They didn't have a completely separate backup connection or plan B for a business-critical part of their ITC as a matter of good business practice?
A New York investment firm is suing its ISP to retain its access to a high-speed international internet link – after the firm was acquired by a company that has a beef with the broadband provider. KCG Holdings, a high-frequency trading specialist, claimed in a lawsuit filed this month in a southern NY district court that …
"You have to realise that these people are mostly MBAs and have the thinking that goes with it, $$$$ and nothing else."
Yes - after 45 years in the telco business I've seen technology lifetimes drop from 25 years or more to 5, 4, or even less. However, in the 35 years or so of my career where there's been accountants and similar creatures involved in upper management decision making (as opposed to just counting the beans), everything seems to be planned on the basis that the world will end in less than 12 months, so anything can't pay it's way in that time is not happening.
Sure, you can have separate back up connection. But all the cables are much slower. Hibernia Express is the shortest distance from the financial exchange data centers in NJ (nope, the trading does not happen in New York) to the financial exchange data center outside of London at Slough Equinix.
High-frequency trading is a perfect example of our financial systems gone completely bonkers. With all their warts, traditional stock markets served a vital role in keeping our society going. HFT on the other hand exists solely to rob other participants in the market, and perform no socially useful function. If we collectively had any sense left, they'd be banned already, and their founders would rot in jail like the common swindlers they are.
Meh - this is just what AI is threatening to do to everything else. Buying and selling stuff can be automated. Then you end up with stuff like HFT that optimizes way beyond anything humans can be employed to do.
It doesn't "rob" other participants in the market - it's just better at gambling. Which is what ultimately what stocks are all about.
"it's just better at gambling. Which is what ultimately what stocks are all about."
And therein lies the problem. The stock market should be about investing in a company that you like or think has a good plan so that it has capital available to fulfil that plan, not simply investing in a company that you think is going to increase in value. There is a difference.
There's nothing wrong with investing in a company you think is going to increase in value. If you think you should only "invest in a company you like or think has a good plan" without regard to wanting your investment to increase in value you are not investing, you are making charitable contributions.
i.e., you might like AMD because you think Intel needs competition so they don't become a complete monopoly in x86 CPUs, but that doesn't mean you should buy AMD shares unless you don't care about making money.
" you might like AMD because you think Intel needs competition so they don't become a complete monopoly in x86 CPUs, but that doesn't mean you should buy AMD shares unless you don't care about making money."
In this kind of case you might well buy AMD shares in order to stave off an abusive monopoly which would end up costing more than the value of the AMD shares.
As for HFT (and day trading in general). it's damaging to the stability of the markets and should be banned.
At _best_ it's a form of rent seeking behaviour.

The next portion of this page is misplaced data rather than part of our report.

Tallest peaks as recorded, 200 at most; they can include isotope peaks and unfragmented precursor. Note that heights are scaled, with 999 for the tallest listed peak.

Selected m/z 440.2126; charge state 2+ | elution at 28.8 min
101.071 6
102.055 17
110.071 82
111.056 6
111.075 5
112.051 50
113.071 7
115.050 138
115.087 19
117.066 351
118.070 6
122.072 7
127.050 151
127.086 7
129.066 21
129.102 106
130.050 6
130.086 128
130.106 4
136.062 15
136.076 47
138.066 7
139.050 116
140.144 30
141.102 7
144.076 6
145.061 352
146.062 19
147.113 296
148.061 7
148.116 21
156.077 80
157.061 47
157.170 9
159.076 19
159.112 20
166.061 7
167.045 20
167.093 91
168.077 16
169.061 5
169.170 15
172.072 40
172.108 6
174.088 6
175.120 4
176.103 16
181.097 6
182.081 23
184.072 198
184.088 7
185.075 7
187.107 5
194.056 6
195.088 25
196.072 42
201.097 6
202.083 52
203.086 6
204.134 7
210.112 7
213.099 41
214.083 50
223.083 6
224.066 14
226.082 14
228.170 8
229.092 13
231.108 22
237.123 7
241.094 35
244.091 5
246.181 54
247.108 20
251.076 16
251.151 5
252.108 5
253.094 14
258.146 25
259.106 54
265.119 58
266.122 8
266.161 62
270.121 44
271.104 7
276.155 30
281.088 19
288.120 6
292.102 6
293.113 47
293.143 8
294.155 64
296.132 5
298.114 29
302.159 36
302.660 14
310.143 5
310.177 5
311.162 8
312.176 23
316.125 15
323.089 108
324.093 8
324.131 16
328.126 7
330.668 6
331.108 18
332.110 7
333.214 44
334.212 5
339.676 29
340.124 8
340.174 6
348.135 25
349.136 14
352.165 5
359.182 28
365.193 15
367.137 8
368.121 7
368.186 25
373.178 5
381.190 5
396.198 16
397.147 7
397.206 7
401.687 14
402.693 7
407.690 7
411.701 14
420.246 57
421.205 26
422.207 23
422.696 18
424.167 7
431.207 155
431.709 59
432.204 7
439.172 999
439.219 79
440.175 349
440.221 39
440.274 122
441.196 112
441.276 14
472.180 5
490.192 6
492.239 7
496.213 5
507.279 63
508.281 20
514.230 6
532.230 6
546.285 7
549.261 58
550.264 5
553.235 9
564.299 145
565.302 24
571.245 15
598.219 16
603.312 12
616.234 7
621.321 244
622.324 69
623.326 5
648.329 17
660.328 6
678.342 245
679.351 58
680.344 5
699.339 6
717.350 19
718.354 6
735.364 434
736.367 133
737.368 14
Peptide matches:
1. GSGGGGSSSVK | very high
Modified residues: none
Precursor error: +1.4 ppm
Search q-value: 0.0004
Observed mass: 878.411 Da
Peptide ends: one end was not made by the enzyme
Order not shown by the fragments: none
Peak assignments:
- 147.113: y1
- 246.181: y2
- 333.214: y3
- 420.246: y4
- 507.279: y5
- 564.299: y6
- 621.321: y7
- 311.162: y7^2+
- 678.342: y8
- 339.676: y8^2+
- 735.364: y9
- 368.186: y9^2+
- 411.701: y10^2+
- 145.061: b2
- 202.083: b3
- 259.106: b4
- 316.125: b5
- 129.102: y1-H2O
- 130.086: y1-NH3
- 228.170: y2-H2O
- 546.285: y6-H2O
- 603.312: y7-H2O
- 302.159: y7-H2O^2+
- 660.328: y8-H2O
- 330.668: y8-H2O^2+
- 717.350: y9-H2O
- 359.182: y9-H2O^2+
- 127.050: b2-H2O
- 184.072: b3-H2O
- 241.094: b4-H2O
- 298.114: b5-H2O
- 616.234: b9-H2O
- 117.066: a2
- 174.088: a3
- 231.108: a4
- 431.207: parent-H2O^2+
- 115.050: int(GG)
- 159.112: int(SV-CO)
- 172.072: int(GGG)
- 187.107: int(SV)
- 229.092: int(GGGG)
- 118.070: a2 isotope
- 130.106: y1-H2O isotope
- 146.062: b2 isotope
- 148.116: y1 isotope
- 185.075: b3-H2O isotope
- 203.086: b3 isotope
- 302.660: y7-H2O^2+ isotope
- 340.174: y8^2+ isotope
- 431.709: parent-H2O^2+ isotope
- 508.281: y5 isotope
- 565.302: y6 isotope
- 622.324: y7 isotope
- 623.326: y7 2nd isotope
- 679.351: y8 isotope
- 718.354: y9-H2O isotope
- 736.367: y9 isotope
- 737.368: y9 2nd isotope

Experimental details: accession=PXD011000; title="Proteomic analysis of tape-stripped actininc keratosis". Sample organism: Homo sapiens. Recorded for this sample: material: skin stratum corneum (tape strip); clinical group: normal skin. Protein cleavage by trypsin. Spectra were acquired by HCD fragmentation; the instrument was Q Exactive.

"The stock market should be about investing in a company that you like"
Shares are initially issued to raise capital for investment "I need money to build a factory", but do you really think that 90% of shares on the stock market fall into that category? Would you consider that paying $20 for a share that AMD originally issued 20 years ago for $1 is "investing in AMD"?
No: the stock market is no different to betting on horses. And HFT seems to "win" more often.
The fact the company isn't raising capital doesn't mean it isn't an investment. You are buying part of a company, so when they distribute profits as dividends you get your share (see why they're called that now?) If they buy back shares you get it too, in the form of your ownership percentage increasing since there are fewer total outstanding shares. It is hard to argue these are not investments.
If the company never makes much of a profit but at least has a fairly low multiple (i.e. AMD) then you are believing/hoping it does better in the future and can starting making more money - or you can find someone else who believes harder than you to buy your shares. Perhaps not an investment, more of a "bet" - this is where research can pay off.
If you invest in a company that never makes much of a profit but is at a high multiple (i.e. Amazon) then you are hoping it grows beyond all precedent, or becomes a monopoly, or you find a bigger sucker to buy you out. This is somewhere between gambling and a Ponzi scheme.
If the company loses tons of money, and needs constant inflow from investors to pay for it (i.e. Uber) then you are hoping it becomes a monopoly that isn't broken up by antitrust laws or that you were an early investor who paid almost nothing for your shares so you can sell them to later investors whose cash is used to make up the sea of red ink. This is betting that illegal behavior pays off, and crooks like Travis Kalanick get away with it.
Most HFT is basically an automated man-in-the-middle attack against actual buyers and sellers.
There is little or no "risk." In fact there is so little risk (and so little reserve in their accounts) that if HFT do have to honor any proportion of the trades they run (and cancel) in order to probe the market they usually go bankrupt.
You're wrong on HFTs. Almost all HFT traffic is on the same market, there are actually comparatively few playing in the market the article is concerned with where they are using transatlantic cables to arbitrage between different markets.
Now granted HFTs do fulfill the role "market makers" used to fill by adding liquidity, the problem is that when they get spooked because their algorithms turn negative they pull ALL liquidity from the market in a fraction of a second, which makes the market more volatile than it used to be.
HFTs do have a positive role to play, but that role is overwhelmed by their negatives. The biggest (besides pulling out completely in a flash) is that they deliberately try to manipulate markets. If there was a high enough fee (the shorter the order is open the higher the fee) associated with order cancellation so they couldn't strategically place open orders without any intention of ever filling them, in an attempt to move the price in the direction they want so they can pounce, then I wouldn't have as much of a problem with them. Unfortunately the NYSE board is controlled by big banks who have their own HFT operation they make a lot of money from, so they have zero incentive to address this.